RIYADH (REUTERS/AFP) - As Saudi Arabia faced intensifying international scepticism over its story about the death of journalist Jamal Khashoggi, a senior government official laid out a new version of the death inside the Saudi consulate in Istanbul that in key respects contradicts previous explanations.
The latest account, provided by a Saudi official who requested anonymity, includes details on how the team of 15 Saudi nationals sent to confront Mr Khashoggi on Oct 2 had threatened him with being drugged and kidnapped, and then killed him in a chokehold when he resisted. A member of the team then dressed in Mr Khashoggi's clothes to make it appear as if he had left the consulate.
After denying any involvement in the disappearance of Mr Khashoggi, 60, for two weeks, Saudi Arabia on Saturday morning said he had died in a fist fight at the consulate. An hour later, another Saudi official attributed the death to a chokehold, which the senior official reiterated.
Turkish officials suspect the body of Mr Khashoggi, a Washington Post columnist and critic of powerful Crown Prince Mohammed bin Salman, was cut up, but the Saudi official said it was rolled up in a rug and given to a "local cooperator" for disposal. Asked about allegations that Mr Khashoggi had been tortured and beheaded, he said preliminary results of the investigation did not suggest that.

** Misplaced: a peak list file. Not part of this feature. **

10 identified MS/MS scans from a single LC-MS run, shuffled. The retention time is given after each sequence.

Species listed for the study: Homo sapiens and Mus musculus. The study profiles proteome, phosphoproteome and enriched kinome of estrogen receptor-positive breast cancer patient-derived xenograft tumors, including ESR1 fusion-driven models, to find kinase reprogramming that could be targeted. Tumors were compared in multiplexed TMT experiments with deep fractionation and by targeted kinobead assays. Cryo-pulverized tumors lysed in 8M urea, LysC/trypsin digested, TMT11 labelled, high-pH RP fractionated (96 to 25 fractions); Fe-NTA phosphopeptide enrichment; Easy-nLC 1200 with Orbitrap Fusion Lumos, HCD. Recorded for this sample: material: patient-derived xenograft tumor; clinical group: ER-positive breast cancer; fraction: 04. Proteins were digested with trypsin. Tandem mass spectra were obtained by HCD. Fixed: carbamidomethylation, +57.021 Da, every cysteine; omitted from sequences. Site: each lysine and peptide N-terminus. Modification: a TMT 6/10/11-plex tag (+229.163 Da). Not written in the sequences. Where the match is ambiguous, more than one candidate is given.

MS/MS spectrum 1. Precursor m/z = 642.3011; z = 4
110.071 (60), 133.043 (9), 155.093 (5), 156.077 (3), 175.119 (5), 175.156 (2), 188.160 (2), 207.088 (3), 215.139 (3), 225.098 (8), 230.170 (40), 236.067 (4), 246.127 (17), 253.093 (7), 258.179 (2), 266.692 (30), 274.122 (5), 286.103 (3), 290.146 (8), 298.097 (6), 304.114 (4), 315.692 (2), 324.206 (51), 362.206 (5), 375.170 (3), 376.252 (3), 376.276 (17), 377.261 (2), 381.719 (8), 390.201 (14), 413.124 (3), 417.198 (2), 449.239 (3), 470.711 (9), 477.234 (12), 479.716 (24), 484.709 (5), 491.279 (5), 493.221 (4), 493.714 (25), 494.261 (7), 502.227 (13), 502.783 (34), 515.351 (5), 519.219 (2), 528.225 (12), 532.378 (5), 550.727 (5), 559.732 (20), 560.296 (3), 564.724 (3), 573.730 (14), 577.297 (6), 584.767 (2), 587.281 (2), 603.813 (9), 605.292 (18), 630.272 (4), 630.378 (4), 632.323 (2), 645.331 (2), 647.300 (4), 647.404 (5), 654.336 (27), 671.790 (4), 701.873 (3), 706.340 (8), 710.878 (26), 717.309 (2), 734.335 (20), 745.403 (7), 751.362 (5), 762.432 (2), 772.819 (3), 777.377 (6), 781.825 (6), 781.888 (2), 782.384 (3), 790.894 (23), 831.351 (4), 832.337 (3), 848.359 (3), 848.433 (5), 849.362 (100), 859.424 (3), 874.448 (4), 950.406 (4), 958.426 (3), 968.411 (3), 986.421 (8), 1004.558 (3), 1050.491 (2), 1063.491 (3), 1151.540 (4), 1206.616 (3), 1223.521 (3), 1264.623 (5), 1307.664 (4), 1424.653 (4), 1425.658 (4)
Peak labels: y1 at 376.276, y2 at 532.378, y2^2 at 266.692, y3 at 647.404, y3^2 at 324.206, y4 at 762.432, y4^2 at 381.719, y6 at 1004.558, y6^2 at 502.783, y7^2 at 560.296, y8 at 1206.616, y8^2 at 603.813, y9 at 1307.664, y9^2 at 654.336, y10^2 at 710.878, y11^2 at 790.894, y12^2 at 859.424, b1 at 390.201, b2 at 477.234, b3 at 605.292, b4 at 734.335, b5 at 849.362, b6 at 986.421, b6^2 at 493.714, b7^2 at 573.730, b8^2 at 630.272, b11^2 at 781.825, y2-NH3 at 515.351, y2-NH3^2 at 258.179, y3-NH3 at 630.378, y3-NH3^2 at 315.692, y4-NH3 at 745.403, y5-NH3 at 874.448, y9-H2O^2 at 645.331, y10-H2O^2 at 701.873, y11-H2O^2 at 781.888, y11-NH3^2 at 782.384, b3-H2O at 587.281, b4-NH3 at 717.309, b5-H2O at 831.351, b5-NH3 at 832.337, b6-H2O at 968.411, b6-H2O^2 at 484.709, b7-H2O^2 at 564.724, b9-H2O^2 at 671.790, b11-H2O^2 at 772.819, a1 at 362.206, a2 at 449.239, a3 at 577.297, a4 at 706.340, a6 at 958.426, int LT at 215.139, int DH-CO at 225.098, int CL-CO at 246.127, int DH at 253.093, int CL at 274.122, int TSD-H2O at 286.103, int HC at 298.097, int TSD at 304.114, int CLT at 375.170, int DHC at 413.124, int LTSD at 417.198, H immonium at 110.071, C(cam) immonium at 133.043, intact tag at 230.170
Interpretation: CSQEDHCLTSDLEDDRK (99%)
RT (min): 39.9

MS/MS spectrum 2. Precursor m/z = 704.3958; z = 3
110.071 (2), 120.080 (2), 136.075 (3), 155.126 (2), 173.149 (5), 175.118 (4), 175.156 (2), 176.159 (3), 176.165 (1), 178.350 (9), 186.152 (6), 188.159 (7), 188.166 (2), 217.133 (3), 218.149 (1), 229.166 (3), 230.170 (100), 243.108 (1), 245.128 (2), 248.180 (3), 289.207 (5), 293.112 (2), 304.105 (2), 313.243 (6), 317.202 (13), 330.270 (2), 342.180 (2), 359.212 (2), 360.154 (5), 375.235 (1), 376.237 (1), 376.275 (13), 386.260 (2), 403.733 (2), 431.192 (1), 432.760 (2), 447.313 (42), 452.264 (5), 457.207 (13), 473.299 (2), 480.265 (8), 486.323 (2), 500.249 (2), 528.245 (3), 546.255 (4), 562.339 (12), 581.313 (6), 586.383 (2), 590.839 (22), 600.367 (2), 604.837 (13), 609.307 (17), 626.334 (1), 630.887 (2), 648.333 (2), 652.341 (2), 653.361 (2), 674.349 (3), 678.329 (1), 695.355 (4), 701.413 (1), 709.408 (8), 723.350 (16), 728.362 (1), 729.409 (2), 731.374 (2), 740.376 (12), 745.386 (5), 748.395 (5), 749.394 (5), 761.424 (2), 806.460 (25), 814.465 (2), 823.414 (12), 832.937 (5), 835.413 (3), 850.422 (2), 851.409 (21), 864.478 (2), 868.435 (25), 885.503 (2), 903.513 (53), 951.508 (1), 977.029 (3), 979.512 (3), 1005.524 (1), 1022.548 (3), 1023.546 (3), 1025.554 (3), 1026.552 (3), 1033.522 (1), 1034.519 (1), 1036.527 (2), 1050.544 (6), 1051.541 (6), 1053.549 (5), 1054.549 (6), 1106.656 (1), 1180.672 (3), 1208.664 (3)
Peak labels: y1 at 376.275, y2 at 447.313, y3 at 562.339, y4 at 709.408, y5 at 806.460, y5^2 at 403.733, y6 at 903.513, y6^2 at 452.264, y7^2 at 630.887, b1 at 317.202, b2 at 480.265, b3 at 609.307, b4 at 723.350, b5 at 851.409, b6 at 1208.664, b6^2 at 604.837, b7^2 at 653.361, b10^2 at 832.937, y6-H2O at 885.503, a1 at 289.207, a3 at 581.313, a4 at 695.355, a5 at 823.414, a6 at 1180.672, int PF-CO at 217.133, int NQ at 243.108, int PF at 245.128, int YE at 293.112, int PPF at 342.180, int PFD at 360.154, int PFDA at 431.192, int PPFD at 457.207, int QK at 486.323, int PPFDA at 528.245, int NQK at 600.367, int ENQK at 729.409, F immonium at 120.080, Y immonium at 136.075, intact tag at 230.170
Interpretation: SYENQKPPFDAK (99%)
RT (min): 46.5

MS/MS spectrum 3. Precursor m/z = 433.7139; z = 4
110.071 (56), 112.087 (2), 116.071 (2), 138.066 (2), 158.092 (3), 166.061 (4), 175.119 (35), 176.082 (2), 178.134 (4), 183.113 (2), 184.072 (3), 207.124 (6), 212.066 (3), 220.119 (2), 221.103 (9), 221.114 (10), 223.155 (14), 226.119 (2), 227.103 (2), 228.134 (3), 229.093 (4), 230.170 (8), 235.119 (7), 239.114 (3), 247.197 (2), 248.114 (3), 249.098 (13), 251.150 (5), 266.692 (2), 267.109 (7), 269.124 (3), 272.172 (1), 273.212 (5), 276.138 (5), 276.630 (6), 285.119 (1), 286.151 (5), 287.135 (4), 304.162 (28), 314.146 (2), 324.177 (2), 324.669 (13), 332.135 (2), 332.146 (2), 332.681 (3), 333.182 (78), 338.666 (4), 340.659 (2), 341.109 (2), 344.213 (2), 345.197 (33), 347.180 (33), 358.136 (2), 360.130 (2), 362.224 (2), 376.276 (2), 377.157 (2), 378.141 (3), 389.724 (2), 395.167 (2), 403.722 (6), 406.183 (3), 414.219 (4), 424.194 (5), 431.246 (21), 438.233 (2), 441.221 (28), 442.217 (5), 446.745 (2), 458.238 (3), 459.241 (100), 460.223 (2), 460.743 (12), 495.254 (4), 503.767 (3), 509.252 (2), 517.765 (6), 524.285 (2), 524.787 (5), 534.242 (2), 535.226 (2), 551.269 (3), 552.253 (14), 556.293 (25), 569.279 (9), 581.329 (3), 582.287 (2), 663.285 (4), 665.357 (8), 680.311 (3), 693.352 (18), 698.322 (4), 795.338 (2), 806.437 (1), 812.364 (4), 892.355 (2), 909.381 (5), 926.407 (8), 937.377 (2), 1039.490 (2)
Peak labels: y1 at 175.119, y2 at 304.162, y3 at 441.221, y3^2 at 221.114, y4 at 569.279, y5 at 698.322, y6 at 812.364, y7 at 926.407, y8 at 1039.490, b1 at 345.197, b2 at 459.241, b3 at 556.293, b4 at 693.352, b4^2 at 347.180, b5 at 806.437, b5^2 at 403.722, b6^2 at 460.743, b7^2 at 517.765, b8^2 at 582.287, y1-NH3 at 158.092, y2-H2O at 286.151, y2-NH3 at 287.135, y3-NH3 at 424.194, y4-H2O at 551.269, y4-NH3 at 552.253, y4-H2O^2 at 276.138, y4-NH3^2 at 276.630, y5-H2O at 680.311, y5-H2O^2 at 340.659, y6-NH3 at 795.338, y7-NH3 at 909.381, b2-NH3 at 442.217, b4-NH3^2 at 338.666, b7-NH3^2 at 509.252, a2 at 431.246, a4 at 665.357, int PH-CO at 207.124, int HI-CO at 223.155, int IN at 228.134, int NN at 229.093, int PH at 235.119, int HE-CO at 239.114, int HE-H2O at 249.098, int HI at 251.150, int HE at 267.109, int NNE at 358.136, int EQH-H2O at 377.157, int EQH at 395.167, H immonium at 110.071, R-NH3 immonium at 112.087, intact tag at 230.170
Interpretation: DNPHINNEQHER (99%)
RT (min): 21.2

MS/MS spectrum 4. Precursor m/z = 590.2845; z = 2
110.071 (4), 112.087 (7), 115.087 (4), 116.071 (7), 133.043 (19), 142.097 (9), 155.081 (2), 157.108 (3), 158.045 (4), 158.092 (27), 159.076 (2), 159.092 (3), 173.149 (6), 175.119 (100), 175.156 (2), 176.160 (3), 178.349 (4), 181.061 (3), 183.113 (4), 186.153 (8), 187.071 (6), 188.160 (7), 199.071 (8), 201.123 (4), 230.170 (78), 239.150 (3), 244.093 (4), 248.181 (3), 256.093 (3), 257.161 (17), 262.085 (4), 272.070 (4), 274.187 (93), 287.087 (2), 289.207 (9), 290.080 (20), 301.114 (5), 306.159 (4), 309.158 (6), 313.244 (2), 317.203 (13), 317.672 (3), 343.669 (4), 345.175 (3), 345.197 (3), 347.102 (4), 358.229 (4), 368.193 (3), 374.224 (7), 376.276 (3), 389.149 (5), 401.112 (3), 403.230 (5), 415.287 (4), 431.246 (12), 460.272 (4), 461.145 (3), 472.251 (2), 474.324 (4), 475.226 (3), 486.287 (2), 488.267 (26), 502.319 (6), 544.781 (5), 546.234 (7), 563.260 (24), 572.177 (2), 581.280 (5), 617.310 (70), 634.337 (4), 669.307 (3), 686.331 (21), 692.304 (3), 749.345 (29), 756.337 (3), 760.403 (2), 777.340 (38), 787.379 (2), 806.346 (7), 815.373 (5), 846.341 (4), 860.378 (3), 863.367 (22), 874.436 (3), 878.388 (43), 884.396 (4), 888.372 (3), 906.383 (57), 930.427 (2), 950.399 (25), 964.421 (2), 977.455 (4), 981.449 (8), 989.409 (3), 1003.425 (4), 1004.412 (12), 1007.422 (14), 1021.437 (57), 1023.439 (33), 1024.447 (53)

The Saudi official presented what he said were internal Saudi intelligence documents which appeared to describe an initiative to bring dissidents home to Saudi Arabia, including the specific one involving Mr Khashoggi.
He also showed testimony from those involved in what he described as the 15-man team's cover-up, and the initial results of an internal probe. He did not provide proof to substantiate the findings of the investigation and the other evidence.
This narrative is the latest Saudi account that has changed multiple times. The authorities initially dismissed reports that Mr Khashoggi had gone missing inside the consulate as false and said he had left the building soon after entering.
When the media reported a few days later that he had been killed there, they called the accusations "baseless".
Asked by Reuters why the government's version of Mr Khashoggi's death kept changing, the official said the government's initial account was based on "false information reported internally at the time".
"Once it became clear these initial mission reports were false, it launched an internal investigation and refrained from further public comment," the official said, adding that the investigation is continuing.